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SUNSHINE6442 Posts: 2,320
7/22/14 7:56 A

You get enough potassium from food...potassium can be lethal when large amounts are taken in.
Magnesium supports belly flattening and reduces inflammation...tummy flattening foods include...sweet potatoes, avocado, chicken, dark leafy greens, olive oil greek yogurt and flaxseeds.

EAT 1 OUNCE OF LOW SODIUM CHEESE BEFORE BEDTIME and a few walnuts ,this will help you sleep and you get magnesium and calcium from the will relax muscles and the nervous system.
Snacking on Macademia nuts is good too. They have lots of fiber and even tough it's a fatty proves to be slimming. Have an ounce of the nuts. Magnesium helps improve insulin reaction and thereby, reduces blood sugar levels. This helps diabetic patients gain healthy blood sugar levels. I take a 400 MG of magnesium supplement...check with your doctor to make sure it is right for you.

sources are in whole grains, nuts, seeds and legumes, Cabbage, Spinach maybe enjoy a spinach salad, on sandwiches instead of lettuce, steamed, stuffed in chicken with feta cheese or maybe stuffed cabbage rolls...broccoli, barley, Kidney, lima, and black beans, sweet potatoes, pumpkin seeds, some yogurt, etc.

Folate is in the family of B vitamins....broccoli, romaine, asparagus, spinach, avocado, lentil, beans like chick peas, kidney beans, pinto beans, sunflower seeds, walnuts, etc....If you take metformin to control your type 2 diabetes, ask your doctor to take a look at your vitamin B-12 levels when you get a chance....

Rye bread which may be a better choice than wheat bread for persons with diabetes because of the way sugars are absorbed...and rye contains fiber and magnesium. Rye bread is a real help for anyone trying to lose weight as it helps keep you full as well. A study published in the American Journal of Clinical Nutrition found that bread made from wheat triggers a greater insulin response than rye bread does.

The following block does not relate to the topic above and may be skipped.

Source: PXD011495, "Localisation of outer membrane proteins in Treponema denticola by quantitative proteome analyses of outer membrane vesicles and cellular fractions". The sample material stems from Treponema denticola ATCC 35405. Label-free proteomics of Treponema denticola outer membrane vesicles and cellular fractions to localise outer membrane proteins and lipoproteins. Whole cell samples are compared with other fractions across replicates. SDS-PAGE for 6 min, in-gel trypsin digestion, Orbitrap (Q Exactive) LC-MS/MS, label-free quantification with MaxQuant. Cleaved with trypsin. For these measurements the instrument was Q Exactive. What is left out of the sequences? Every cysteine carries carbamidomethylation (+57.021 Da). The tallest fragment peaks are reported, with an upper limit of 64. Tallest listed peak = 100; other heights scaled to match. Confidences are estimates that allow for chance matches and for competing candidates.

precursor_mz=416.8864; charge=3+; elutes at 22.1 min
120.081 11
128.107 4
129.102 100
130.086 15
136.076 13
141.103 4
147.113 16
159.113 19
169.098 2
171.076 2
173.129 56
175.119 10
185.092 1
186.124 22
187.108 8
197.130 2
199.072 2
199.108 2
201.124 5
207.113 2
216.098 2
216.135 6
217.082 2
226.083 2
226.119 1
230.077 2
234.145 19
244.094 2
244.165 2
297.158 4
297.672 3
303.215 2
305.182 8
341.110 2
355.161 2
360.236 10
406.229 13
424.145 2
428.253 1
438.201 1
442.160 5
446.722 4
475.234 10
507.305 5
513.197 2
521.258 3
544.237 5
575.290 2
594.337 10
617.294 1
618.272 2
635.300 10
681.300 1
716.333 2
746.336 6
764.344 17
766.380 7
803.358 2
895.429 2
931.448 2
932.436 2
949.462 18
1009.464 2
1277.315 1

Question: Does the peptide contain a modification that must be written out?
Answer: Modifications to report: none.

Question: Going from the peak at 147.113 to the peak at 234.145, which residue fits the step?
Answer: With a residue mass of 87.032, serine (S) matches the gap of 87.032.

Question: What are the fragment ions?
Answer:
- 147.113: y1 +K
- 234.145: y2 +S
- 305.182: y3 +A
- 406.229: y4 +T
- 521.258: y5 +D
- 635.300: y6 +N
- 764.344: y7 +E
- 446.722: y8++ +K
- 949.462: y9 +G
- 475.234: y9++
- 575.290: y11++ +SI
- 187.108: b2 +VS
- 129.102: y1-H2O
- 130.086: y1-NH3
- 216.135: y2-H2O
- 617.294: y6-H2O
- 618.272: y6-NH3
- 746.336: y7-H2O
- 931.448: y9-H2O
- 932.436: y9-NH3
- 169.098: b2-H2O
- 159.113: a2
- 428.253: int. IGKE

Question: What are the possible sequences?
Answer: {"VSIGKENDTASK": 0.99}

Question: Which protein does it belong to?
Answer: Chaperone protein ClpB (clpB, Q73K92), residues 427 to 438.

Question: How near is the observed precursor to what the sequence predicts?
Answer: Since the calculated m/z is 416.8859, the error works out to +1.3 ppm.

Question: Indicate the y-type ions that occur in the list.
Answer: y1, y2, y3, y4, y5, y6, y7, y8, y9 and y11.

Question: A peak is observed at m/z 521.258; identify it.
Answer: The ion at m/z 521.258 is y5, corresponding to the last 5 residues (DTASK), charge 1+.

NIRERIN Posts: 14,331
7/22/14 7:30 A

the problem is that the things that you're trying to obsess about aren't required to be on labels. which in turn means that you're likely getting more of those things than your tracker shows simply because what has them isn't always labelled. i think dietitian becky says that if you're regularly at about 80% of the requirements for things not required to be listed and you're eating foods that are high in that nutrient, you're likely good.

the thing about the meal planner is that while real people tag the meals, a computer spits them out somewhat randomly. and the lower your ranges and the more preferences that you tick off, the fewer meals will actually fit all of those guidelines. so if you're on the diabetic plan and you've ticked off no pork, no red meat, low sodium, etc, not as many recipes are going to fit those qualifications, so you may see some meals more often. granted they are a lot better than they were before [i got 8 pbjs one week years ago] and they keep adding where they can. have you tried clicking on the repeats to get the list of alternate suggestions? that can help some. and i also think that due to weird computer programming [the randomizer not actually being random] the fresh stuff tends to come in clumps, though again, it's getting better all the time.

ALJOYCE80 Posts: 5
7/22/14 2:53 A

Ok so I have the diabetes plan which besides protein fat and carbs and calories which are not too hard to meet but folate, magnesium, potassium etc are harder. The meal plans don't seem to have a lot of vegetables etc. it seems like the same thing every day even with the alternate options so of course you have to add your own. So end oaf the day I get the report :not enough folate or magnesium; too much vitamin A etc... And it tells you the bad things that not enough of this or too much of that can cause. I want to eat power food for energy and mood support so these things that I could care less about before are now important to me. Or LOL I am just obsessing. any ideas?

Edited by: ALJOYCE80 at: 7/22/2014 (02:56)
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